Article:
With the news today that John Kerry would not seek the
Democratic presidential nomination in 2008, CNN was first to release results
of a presidential primary poll without Kerry in the race.
On their recently completed national survey, CNN asked the
"467 registered voters who describe themselves as Democrats or as Independents
who lean to the Democratic Party" who they would be most likely to support for
the 2008 Democratic presidential nomination.
They also asked Democrats for their second choice, which allows the
calculation of the vote without Kerry (and without any of the other candidates
With Kerry included, 5% of the Democrats prefer the
Massachusetts senator, while Hillary Clinton receives 34%, Barack Obama 18%,
John Edwards 15% and Al Gore 10%. With
Kerry out, Clinton
and Gore each gain two percentage points (receiving 36% and 12% respectively),
while John Edwards gains one point (16%).
Some have speculated that while Clinton leads on these national horserace
polls, her percentage of the vote (typically in the 30's to low 40s) suggests a
larger number of Democrats who prefer anybody-but-Clinton. These results argue otherwise. Notice that Clinton is the second choice of roughly a
third of those who initially support Kerry, Gore, Obama and Edwards. So, for the moment, should other candidates
drop out, her share of the vote will increase.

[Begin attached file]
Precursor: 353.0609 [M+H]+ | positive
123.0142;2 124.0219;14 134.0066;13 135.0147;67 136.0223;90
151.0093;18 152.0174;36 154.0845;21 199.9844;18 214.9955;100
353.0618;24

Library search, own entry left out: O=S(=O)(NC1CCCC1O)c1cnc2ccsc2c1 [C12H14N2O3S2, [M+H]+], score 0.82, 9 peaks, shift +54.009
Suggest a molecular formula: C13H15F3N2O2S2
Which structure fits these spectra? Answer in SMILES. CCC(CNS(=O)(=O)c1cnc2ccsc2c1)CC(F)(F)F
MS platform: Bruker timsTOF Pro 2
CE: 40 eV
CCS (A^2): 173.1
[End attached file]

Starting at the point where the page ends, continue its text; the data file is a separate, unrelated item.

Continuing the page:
The CNN survey also includes some questions that test the
"anybody but" theories directly. When
asked about Clinton,
75% would like to see her run, 23% would not.
The "anybody but" sentiment looks to be more pronounced for Kerry (51%
would not like him to run) and Gore (40% would not).
Separately, an analysis posted earlier
today by Gallup's Lydia Saad, as well as Frank
Newport's daily video
commentary, provide results from a similar question asked about Clinton. Among Democrats and Democratic leaners, 35%
say they would definitely support her, 52% say they might consider supporting
her, while only 14% say they will definitely not support her.
Gallup also asked a set of
follow-up questions of those who are either just considering Clinton or who say
they cannot support her, to evaluate theories about "why Clinton may not succeed." Their conclusions:
The paramount [doubts] are her
perceived chances of winning in the general election, and her issue positions.
Contrary to conventional wisdom about the liability of her support for the Iraq war among liberals, Clinton's issue positions are more often
raised as a concern by conservative and moderate Democrats than by liberal
My quick and bloggy summary does this analysis little
justice. Read it all.